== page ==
Want the best of VICE News straight to your inbox? Sign up here.
Johnson & Johnson will be forced to pay $572 million to compensate for Oklahoma’s opioid overdose woes, a Cleveland County District Court judge announced in a landmark ruling Monday.
Johnson & Johnson was the first drugmaker to head to trial over the opioid epidemic, and Judge Thad Balkman accused the company of being responsible for Oklahoma's in particular. He said in his verdict that the company “compromised the health and safety of thousands of Oklahomans."
“The opioid crisis is an imminent danger and menace to Oklahomans,” Balkman said.
Johnson & Johnson will appeal the verdict. The large payout will almost certainly rattle the drugmakers that haven’t already agreed to settle the thousands of opioid-related lawsuits filed by Native American tribes, cities, counties, and states in recent years. The lawsuits, which seek to blame corporations for an overdose crisis that’s killed hundreds of thousands of people since OxyContin hit the market in 1996, have been widely compared to the landmark tobacco industry lawsuits that resulted in a $246 billion settlement in 1998.
Oklahoma settled with OxyContin-maker Purdue Pharma back in March and agreed to a massive $270 million payout that allowed the company to skip a widely anticipated trial. In May, the state also settled with Teva Pharmaceutical for $85 million just one day before the trial began. The last defendant Oklahoma blamed for the opioid overdose crisis — pharma juggernaut Johnson & Johnson — pressed on to what became a seven-week trial by judge that lasted through July. In the end, they wound up having to pay more than twice the amount Purdue Pharma — which is more commonly associated with the epidemic — settled for.
Throughout the trial, lawyers for Johnson & Johnson denied wrongdoing by their drug company, Janssen, and argued their drugs made up a small portion of all opioids prescribed in Oklahoma, where 6,000 people have died from overdoses since 2000. The New Jersey-based company’s painkillers — Duragesic and Nucynta — weren’t as ubiquitous as OxyContin or Percocet, for example. (The maker of Percocet, Endo International, reached a $10 million settlement with two Ohio counties and will avoid a bellwether opioid trial in October.)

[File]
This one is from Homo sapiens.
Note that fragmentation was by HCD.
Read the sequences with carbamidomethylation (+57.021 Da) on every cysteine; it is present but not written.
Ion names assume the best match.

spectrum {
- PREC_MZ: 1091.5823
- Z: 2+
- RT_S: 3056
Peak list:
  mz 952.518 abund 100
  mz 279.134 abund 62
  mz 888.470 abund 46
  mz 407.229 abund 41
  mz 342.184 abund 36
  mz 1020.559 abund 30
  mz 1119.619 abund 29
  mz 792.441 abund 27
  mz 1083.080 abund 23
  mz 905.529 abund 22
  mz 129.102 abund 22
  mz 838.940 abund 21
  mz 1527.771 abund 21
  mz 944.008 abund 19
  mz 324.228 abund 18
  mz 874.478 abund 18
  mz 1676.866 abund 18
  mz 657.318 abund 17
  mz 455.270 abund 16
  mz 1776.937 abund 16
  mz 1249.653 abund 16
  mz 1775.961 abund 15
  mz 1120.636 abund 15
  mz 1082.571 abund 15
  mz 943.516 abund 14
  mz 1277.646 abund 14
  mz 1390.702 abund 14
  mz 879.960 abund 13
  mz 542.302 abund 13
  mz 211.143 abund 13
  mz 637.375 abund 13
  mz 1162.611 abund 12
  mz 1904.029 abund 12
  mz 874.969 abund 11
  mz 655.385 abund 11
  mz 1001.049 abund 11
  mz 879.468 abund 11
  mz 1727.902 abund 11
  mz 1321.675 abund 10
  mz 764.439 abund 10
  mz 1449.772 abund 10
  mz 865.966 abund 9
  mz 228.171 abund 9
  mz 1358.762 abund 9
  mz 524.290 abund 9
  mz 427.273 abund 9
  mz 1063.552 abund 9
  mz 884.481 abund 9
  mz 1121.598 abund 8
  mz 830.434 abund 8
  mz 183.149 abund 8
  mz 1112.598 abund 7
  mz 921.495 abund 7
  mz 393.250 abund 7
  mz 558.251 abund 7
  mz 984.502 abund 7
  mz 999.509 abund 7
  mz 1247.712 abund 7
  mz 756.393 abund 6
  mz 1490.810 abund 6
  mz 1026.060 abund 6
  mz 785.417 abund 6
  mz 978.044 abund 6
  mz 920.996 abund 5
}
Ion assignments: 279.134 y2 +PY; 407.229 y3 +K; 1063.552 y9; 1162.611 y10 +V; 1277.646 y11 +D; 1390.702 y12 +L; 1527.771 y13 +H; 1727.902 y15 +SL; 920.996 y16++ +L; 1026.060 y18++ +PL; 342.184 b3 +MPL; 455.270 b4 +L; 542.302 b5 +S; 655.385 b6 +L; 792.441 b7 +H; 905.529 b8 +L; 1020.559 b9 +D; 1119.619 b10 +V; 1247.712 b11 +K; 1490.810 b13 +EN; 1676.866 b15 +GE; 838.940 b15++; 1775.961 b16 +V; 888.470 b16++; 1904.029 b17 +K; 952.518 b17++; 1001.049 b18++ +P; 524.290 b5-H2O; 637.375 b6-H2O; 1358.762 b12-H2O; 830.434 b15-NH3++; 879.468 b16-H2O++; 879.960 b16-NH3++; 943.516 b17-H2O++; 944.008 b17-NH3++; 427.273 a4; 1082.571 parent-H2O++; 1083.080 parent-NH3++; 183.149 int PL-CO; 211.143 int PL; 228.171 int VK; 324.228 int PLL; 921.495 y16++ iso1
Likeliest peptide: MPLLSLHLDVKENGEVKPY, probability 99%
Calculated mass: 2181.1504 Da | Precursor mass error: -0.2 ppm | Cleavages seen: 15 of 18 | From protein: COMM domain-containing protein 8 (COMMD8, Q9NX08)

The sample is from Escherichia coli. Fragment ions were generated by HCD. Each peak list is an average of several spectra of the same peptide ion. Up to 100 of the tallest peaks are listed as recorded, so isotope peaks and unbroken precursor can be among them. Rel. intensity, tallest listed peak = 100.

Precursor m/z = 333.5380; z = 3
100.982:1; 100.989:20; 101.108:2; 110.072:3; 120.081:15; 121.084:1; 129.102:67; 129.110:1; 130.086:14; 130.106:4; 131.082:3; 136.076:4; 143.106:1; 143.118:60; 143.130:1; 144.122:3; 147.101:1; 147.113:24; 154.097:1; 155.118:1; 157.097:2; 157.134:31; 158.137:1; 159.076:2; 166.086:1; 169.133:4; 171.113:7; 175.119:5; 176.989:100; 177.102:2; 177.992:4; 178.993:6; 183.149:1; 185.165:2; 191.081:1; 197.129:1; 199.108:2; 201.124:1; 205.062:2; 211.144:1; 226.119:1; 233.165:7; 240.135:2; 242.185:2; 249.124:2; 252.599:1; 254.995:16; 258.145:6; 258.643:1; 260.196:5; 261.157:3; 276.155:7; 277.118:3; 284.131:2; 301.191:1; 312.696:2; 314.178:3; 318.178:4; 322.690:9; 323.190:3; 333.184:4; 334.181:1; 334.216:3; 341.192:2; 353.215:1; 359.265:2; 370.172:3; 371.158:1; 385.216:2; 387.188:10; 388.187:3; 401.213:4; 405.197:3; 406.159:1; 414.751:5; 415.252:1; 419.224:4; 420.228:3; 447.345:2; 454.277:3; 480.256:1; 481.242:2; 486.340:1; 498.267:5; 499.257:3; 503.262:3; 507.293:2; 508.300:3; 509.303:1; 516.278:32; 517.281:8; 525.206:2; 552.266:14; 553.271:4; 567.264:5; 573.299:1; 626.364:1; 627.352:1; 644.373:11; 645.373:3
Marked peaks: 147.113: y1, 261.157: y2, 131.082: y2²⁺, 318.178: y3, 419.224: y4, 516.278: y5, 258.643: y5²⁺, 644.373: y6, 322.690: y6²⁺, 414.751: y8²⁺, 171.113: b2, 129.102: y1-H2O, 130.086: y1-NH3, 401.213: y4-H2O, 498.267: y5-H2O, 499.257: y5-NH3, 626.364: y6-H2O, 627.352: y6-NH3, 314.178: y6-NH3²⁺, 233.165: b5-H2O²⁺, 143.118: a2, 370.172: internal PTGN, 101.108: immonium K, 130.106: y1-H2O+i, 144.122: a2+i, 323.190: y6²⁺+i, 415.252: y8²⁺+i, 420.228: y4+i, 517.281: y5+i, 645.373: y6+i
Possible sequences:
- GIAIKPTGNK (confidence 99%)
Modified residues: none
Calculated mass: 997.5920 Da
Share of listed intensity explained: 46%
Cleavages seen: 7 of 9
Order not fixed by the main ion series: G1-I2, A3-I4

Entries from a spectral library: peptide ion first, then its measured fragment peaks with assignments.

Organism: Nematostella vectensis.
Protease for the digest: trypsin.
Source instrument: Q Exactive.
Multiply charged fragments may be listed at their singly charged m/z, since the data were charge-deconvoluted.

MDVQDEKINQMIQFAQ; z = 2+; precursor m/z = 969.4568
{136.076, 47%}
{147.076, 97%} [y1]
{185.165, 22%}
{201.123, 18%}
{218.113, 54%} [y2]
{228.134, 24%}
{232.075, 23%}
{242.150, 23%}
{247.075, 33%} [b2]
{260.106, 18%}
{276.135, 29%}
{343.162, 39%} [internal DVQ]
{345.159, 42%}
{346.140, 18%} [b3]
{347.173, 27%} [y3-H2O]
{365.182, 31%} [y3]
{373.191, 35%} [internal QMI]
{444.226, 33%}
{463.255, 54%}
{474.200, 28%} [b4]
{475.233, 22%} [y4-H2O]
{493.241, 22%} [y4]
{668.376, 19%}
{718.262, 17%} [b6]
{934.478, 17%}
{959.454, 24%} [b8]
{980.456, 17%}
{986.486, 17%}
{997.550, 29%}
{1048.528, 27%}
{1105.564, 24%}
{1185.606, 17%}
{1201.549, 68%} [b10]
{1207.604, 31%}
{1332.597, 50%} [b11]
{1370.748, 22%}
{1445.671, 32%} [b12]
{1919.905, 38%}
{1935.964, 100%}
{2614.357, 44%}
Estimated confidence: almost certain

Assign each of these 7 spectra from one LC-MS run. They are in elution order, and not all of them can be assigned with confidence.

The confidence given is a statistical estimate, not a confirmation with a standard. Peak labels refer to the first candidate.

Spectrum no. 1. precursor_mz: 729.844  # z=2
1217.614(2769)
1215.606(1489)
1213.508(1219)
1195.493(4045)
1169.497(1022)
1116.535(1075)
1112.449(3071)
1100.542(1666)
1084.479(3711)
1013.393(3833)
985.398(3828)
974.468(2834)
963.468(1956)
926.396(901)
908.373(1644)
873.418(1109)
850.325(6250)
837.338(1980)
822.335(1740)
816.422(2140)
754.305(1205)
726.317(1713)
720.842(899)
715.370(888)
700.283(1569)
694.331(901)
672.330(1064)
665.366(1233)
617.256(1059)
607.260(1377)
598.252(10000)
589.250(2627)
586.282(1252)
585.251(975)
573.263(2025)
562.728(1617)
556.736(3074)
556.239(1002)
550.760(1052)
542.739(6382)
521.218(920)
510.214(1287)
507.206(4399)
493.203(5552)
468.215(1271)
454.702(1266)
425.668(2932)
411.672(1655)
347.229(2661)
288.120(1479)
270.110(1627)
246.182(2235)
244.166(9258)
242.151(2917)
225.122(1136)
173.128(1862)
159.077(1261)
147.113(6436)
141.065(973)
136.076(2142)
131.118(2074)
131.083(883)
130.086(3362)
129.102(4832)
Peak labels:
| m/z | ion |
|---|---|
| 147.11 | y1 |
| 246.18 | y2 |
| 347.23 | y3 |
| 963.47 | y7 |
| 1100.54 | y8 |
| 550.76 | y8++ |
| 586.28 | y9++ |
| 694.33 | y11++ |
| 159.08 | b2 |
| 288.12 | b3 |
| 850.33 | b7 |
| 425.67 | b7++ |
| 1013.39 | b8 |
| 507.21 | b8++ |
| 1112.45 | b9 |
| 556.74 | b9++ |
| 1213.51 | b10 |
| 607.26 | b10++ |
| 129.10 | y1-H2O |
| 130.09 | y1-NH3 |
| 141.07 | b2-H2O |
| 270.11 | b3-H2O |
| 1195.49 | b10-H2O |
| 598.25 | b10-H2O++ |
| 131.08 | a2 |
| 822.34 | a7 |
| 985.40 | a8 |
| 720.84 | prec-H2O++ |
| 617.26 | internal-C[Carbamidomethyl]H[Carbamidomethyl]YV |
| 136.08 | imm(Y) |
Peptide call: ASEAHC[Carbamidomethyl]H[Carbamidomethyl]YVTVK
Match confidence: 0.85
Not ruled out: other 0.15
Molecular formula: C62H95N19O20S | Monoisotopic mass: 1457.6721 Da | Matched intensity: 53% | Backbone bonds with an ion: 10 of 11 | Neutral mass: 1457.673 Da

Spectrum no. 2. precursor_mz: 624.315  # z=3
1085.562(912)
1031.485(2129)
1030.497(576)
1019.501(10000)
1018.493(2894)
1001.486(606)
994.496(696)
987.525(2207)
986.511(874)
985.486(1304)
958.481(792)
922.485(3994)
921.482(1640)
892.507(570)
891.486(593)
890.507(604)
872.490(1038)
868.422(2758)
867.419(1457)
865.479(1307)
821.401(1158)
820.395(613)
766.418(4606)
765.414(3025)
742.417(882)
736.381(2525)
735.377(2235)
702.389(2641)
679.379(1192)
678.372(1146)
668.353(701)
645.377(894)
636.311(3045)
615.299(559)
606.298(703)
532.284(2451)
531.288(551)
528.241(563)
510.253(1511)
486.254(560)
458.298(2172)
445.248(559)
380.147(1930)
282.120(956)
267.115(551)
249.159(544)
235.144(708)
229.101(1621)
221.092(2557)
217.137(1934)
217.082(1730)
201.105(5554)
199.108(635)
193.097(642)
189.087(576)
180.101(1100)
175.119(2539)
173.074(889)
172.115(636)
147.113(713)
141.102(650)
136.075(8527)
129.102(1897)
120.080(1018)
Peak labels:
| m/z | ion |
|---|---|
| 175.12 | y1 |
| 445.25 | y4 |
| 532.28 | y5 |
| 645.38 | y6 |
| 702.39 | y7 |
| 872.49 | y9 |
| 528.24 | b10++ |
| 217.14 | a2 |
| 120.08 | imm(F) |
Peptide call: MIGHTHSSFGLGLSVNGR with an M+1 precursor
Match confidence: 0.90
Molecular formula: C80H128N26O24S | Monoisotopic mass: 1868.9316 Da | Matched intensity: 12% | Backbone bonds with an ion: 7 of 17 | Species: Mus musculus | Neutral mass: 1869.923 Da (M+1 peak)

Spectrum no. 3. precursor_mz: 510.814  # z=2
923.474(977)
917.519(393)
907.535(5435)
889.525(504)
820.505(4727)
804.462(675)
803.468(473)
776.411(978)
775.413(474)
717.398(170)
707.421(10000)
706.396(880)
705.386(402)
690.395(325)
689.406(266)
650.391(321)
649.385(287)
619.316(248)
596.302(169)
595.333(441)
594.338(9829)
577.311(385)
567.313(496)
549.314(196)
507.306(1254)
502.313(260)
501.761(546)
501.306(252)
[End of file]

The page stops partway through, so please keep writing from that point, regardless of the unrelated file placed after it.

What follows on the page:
Yet Oklahoma’s attorney general, Mike Hunter, pushed for at least $17 billion from Johnson & Johnson to help the state fund addiction treatment and prevention programs. The state’s lawyers argued the company’s opioid marketing campaign amounted to a violation of the state’s public nuisance law through aggressive advertising and attempts to minimize the drugs’ addictive potential.
Another landmark Cleveland-based trial — this one in Ohio — is also set to begin in October. That massive, multi-state case against multiple pharmaceutical companies is the result of nearly 2,000 lawsuits against opioid-makers and distributors like Purdue Pharma and Johnson & Johnson. But it’s possible a settlement will be reached before trial — an outcome the judge is openly and aggressively seeking.
In all, Purdue, Teva, Johnson & Johnson, McKesson, Cardinal Health, and AmerisourceBergen are still scheduled to face trial in Ohio, unless they reach settlements.
Cover image: In this April 26, 2017, file photo, Oklahoma Attorney General Mike Hunter speaks at a news conference in Oklahoma City. (AP Photo/Sue Ogrocki, File)